Homer had been living in his house for nearly a month when Harry Greener came to his house selling shoe polish. Homer tried to get Harry to leave, but Harry kept ringing the bell and asked for a glass of water. Homer let Harry in the house and gave him water. Harry did a bit of his clown routine and Homer laughed, knowing he was supposed to. Harry started in again, but felt suddenly ill, although he himself was not quite sure whether he was truly ill or merely acting ill.
Homer gave Harry more water, and Harry gave Homer a complimentary can of shoe polish in return. Homer asked how much the polish sells for. Harry said it costs fifty cents and then offered to give it to Homer for twenty-five cents. Homer protested, saying he could go to a store and buy a container twice as large for the same price. Harry acted hurt and got Homer to back down and apologetically buy two cans. In response, Harry tried out all of his laughs and settled on his “victims laugh.” Homer, uncomfortable, asked Harry to stop laughing, but Harry was now truly sick and could not stop.
Harry continued with another pantomime, making Homer nervous. Harry had a brief fit in which he ran through all his pantomime positions quickly, like a mechanical dance, before falling on the couch. After resting on the couch, Harry began to feel better and congratulated himself on his performance, thinking he could now get more money from Homer. He asked Homer for a drink and Homer brought a glass of port. He then asked Homer to bring in his case of shoe polish from the porch. Homer stepped outside and saw Faye standing outside. Faye asked for her father and sent a message for him to hurry up.
Back in the house, Homer asked Harry to leave. Harry was now just acting sick, and Homer became surprised at his audacity. But when Harry got up from the couch, he looked and felt faint. Homer went back outside to get Faye, who came in and seemed worried about Harry. Homer tried to avoid looking at Faye, who seemed beautiful to him because of her “vitality.” Faye, however, clearly liked being looked at and executed her mannerisms for Homer like a dance.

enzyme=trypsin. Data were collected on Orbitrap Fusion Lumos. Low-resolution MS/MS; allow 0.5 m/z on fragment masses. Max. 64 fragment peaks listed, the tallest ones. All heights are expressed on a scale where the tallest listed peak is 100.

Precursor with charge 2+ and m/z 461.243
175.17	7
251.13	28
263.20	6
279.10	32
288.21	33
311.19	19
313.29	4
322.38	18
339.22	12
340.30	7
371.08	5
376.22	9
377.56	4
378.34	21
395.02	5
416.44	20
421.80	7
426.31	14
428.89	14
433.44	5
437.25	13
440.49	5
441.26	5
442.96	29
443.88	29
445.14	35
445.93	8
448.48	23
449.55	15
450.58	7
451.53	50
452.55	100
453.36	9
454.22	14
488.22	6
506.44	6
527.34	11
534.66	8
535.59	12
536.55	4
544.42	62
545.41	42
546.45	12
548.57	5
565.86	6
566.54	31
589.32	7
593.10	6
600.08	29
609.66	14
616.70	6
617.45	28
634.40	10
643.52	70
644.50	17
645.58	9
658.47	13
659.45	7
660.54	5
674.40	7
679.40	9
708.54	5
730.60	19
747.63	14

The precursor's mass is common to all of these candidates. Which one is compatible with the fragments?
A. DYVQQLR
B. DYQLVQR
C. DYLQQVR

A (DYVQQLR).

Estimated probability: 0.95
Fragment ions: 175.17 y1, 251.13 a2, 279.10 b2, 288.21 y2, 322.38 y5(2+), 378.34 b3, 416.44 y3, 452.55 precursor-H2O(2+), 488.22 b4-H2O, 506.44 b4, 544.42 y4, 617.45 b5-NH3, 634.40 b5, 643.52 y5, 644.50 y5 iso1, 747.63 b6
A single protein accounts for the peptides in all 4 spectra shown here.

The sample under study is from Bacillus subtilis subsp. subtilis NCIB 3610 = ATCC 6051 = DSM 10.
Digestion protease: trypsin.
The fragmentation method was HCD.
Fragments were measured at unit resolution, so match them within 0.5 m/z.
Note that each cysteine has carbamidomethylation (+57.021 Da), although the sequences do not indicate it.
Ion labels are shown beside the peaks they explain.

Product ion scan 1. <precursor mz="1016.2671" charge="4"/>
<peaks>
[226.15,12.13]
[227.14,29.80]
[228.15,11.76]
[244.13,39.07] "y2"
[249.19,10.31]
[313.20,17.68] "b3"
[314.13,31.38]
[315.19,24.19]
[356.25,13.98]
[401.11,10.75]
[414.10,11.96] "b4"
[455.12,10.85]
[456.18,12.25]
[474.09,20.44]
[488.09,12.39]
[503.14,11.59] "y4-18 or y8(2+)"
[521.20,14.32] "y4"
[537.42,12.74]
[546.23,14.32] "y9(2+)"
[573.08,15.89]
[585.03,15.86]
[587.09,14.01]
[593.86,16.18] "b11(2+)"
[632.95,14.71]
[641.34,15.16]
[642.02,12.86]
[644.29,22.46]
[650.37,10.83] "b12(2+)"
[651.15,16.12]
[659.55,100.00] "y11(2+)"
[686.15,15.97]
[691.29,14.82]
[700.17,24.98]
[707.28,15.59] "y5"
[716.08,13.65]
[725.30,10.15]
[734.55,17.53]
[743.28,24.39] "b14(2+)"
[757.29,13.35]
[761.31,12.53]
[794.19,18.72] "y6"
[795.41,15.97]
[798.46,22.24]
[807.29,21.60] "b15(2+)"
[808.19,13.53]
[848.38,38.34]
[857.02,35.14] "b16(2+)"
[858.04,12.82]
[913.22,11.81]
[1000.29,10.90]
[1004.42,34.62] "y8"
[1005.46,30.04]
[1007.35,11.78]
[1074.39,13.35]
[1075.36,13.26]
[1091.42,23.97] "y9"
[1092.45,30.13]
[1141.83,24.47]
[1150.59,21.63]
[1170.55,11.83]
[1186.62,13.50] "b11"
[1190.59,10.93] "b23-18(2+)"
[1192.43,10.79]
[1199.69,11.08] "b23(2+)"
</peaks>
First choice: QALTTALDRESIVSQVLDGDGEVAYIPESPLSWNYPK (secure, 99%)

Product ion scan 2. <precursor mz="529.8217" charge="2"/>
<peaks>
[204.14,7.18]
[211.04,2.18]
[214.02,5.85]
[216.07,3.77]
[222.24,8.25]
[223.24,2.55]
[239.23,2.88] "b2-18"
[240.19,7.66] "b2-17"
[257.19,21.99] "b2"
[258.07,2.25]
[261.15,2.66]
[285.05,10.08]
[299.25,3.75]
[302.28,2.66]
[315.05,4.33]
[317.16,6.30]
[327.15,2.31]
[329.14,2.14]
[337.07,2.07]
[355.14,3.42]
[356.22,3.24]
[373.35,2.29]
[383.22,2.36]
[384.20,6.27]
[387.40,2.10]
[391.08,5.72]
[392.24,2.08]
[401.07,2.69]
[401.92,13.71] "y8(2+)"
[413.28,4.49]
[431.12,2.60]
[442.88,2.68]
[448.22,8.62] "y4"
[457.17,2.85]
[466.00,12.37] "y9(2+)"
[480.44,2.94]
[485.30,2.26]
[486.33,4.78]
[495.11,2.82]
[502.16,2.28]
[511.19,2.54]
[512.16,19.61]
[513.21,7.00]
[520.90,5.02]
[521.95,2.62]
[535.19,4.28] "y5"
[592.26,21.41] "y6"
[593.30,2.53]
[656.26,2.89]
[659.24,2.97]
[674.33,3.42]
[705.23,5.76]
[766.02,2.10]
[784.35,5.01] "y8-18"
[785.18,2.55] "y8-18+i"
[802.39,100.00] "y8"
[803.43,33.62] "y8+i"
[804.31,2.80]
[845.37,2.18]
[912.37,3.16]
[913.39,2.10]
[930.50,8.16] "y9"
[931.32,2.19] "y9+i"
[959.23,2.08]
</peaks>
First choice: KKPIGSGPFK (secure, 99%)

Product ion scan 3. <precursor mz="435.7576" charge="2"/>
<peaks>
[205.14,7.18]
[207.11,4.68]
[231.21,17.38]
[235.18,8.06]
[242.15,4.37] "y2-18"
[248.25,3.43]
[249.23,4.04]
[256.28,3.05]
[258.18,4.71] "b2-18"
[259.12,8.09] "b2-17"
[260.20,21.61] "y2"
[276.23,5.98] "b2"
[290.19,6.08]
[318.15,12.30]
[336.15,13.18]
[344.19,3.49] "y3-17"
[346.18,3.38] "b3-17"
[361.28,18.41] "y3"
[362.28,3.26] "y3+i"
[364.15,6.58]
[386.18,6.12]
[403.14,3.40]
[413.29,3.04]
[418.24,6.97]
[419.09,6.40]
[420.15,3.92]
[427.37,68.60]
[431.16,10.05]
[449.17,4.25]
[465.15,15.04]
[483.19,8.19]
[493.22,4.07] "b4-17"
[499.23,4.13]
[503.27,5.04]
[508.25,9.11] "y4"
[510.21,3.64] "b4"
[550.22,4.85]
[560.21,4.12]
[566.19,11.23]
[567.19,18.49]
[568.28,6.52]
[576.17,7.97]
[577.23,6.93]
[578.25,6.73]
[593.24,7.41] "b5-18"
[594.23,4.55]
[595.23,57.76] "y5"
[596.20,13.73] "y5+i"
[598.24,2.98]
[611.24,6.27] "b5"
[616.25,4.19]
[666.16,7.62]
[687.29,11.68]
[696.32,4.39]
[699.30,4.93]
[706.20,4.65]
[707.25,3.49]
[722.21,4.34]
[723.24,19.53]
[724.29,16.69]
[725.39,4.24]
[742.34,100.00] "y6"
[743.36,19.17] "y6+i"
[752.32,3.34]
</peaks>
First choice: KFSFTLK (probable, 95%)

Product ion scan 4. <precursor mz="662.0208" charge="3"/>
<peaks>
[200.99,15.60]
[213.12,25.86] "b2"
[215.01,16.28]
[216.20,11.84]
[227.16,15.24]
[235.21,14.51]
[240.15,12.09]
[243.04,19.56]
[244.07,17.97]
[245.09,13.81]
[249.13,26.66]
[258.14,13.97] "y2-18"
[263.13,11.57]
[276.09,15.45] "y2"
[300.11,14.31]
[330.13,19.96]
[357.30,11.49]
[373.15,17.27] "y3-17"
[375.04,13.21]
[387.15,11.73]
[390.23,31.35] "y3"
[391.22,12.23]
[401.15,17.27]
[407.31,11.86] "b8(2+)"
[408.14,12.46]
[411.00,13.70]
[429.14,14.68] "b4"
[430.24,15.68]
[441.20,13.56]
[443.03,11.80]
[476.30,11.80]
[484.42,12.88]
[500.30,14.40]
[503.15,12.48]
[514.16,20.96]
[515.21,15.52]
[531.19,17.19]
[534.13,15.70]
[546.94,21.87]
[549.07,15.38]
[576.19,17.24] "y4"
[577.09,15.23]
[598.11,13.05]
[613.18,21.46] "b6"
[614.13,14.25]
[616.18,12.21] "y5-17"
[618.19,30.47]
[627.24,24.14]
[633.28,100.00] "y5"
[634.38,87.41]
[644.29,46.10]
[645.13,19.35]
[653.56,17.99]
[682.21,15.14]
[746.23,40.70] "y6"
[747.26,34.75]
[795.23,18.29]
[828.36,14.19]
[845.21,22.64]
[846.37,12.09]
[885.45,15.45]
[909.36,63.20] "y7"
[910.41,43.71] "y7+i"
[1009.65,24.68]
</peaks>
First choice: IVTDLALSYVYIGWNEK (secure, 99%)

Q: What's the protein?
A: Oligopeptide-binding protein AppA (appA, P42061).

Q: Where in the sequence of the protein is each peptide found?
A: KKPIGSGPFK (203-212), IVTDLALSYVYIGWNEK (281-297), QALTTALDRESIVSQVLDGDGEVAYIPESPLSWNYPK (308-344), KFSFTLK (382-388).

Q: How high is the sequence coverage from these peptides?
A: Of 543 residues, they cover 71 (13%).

Faye and Homer went into the kitchen to finish making the salmon salad Homer was going to eat for lunch. Homer watched as Faye quickly ate everything he offers her for lunch. They went back to the living room where Harry was now fully preoccupied with his illness, for once not even thinking about money. Faye leaned over her father, looking tragic. Harry reacted violently, annoyed with Fayes artificial sadness when he really was sick. Harry began laughing furiously, a practice Faye hated. Faye began singing and dancing to “Jeepers Creepers,” which Harry hated just as much. When she finished, Harry unleashed his most awful, punishing laugh. Faye shook him angrily, finally punching him in the mouth, which silenced him.
Homer took Faye into the kitchen where she began sobbing. She went to the bathroom to clean her face and Homer checked on Harry, who was asleep. Homer gave Faye coffee and cookies. She sat down and told Homer about her aspirations to be a star and how acting ran in the Greener family. Homer merely nodded occasionally as she went on and on about the film industry.
Harry came into the kitchen still looking sick, but smiling. Faye and Harry talked to each other as though their fight had not taken place. Homer gave Harry a snack. Harry asked Homer if he lived alone and if he would consider taking boarders. Homer was mildly offended, but before he could answer, Faye rebuked her father and told him it was time to leave. Faye gave Homer her hand and Homer would not let go. Faye and Harry thanked Homer and Faye gave Homer their address. While Faye got her car, Harry reminded Homer of his shoe polish order, so Homer slipped Harry one dollar. Harry became angry and humiliated by accepting the patronage of “a sucker” like Homer. Harry and Faye drove away, and Harry did not look at Homer.